Blood clots contribute to dangerous, potentially deadly conditions, including venous thromboembolism and stroke. They are also a leading cause of death and long-term disability in the U.S. and worldwide.
OHSU startup, Aronora, Inc., has received Fast Track designation from the U.S. Food and Drug Administration for a new drug candidate that reverses the formation of experimental blood clots without significant increase in bleeding. The antithrombotic and anti-inflammatory drug candidate, proCase (AB002), is an injectable recombinant enzyme, E-WE thrombin.
ProCase is the first clot-busting drug to be approved by the FDA since 1987, when it approved Genentech’s recombinant tissue-plasminogen activator enzyme (tPA). Use of tPA significantly increases the risk of bleeding, limiting its clinical utility.
Fast Track designation expedites the regulatory review of drugs to treat serious or life-threatening conditions in order to get effective new drugs to patients more quickly. For Aronora, the Fast Track process will enable them to accelerate the clinical development of proCase for patients with life-threatening blood clots, including those suffering from stroke or heart attack.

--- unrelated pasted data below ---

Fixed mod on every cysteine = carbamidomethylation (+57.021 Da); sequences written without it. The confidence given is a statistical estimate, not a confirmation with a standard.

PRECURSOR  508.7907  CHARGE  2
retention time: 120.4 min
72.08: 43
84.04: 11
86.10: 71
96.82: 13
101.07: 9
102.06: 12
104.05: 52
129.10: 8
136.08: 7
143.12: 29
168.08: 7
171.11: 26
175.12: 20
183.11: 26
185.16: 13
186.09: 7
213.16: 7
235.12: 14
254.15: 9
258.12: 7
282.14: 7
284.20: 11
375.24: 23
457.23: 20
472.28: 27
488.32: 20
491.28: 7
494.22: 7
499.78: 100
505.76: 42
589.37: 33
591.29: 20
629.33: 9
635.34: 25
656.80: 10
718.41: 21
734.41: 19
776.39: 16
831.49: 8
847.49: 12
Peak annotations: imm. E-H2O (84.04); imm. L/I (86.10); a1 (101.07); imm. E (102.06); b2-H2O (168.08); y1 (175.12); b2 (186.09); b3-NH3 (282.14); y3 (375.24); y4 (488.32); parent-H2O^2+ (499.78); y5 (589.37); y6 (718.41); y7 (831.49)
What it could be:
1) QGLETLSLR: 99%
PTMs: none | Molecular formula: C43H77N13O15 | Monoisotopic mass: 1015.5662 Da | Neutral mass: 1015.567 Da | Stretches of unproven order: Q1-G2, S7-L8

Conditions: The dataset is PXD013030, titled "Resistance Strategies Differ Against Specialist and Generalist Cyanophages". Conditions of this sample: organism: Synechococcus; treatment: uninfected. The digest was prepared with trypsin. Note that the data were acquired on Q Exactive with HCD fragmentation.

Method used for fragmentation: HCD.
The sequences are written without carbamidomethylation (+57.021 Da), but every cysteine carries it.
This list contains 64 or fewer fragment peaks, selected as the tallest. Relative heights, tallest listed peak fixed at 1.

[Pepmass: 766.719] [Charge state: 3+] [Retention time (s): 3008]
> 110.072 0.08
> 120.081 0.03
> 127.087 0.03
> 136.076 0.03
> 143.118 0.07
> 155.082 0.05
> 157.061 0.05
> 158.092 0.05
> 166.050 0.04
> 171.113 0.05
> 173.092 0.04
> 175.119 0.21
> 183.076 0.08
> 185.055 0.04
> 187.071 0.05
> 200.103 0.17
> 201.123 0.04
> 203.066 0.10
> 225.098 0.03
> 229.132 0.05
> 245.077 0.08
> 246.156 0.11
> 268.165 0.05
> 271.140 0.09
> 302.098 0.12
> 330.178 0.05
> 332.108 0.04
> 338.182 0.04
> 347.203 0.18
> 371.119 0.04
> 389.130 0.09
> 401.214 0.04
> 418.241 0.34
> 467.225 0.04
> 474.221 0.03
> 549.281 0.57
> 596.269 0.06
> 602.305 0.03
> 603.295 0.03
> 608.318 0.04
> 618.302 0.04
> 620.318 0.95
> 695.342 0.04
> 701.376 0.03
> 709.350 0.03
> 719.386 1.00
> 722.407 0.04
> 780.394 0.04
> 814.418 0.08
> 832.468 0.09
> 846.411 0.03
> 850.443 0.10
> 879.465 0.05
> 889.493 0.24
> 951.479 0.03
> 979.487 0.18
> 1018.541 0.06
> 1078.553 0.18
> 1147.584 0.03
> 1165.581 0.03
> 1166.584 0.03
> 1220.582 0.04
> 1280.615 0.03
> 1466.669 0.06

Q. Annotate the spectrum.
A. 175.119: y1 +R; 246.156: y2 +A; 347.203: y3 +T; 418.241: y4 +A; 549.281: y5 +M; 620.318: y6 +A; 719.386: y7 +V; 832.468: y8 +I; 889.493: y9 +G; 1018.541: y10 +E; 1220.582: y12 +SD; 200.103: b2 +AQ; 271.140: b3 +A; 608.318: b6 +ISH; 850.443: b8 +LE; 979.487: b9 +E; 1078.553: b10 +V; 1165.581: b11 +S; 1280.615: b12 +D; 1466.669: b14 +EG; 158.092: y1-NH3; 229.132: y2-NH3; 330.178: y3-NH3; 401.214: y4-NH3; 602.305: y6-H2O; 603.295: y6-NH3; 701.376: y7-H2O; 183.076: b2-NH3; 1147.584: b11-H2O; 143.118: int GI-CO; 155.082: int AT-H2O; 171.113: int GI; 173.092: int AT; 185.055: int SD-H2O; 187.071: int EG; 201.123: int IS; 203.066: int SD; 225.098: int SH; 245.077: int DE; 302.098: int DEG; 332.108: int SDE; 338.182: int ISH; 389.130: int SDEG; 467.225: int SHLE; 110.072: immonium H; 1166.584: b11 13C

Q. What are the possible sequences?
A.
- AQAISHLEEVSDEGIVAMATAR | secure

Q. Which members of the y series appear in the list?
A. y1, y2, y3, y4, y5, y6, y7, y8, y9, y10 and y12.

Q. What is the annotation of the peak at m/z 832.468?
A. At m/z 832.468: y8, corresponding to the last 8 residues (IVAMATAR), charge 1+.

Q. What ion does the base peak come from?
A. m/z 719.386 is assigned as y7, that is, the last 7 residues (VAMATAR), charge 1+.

Aronora Chief Executive Officer Andras Gruber, M.D., and Chief Operating Officer Erik Tucker, Ph.D., both hold faculty positions within OHSU’s Department of Biomedical Engineering in the School of Medicine. They have been working with Technology Transfer and Business Development to protect and develop several therapeutic technologies.
TTBD helped incorporate Aronora in 2012 and exclusively licensed the proCase technology from OHSU to Aronora. OHSU investigators, including Larry Sherman, Ph.D., and Owen McCarty, Ph.D., along with Aronora senior scientist Norah Verbout, Ph.D., continue research with proCase to further evaluate its therapeutic potential.
ProCase is currently in a phase 1 clinical safety trial. Since its incorporation, Aronora has developed new therapeutic approaches to thrombosis and inflammation and partnered with Bayer AG to develop antibodies, including those invented at OHSU, for the treatment of thrombotic diseases. AB023, a recombinant contact activation inhibitor antibody, is currently entering a phase 2 clinical trial and is the first new molecular entity invented and initially developed at OHSU to reach this clinical trial stage.
According to Andrew Watson, senior director of Technology Transfer at OHSU, “TTBD and Aronora have become mutual supporters over the years, and it is gratifying to see the company make such great progress with its various therapeutic programs. It is also amazing that Aronora has done so without the need to take any private investment to this point. Aronora is truly helping to support the mission of OHSU by working with TTBD to advance research discoveries into applications in the health and commercial sectors for the benefit of society.”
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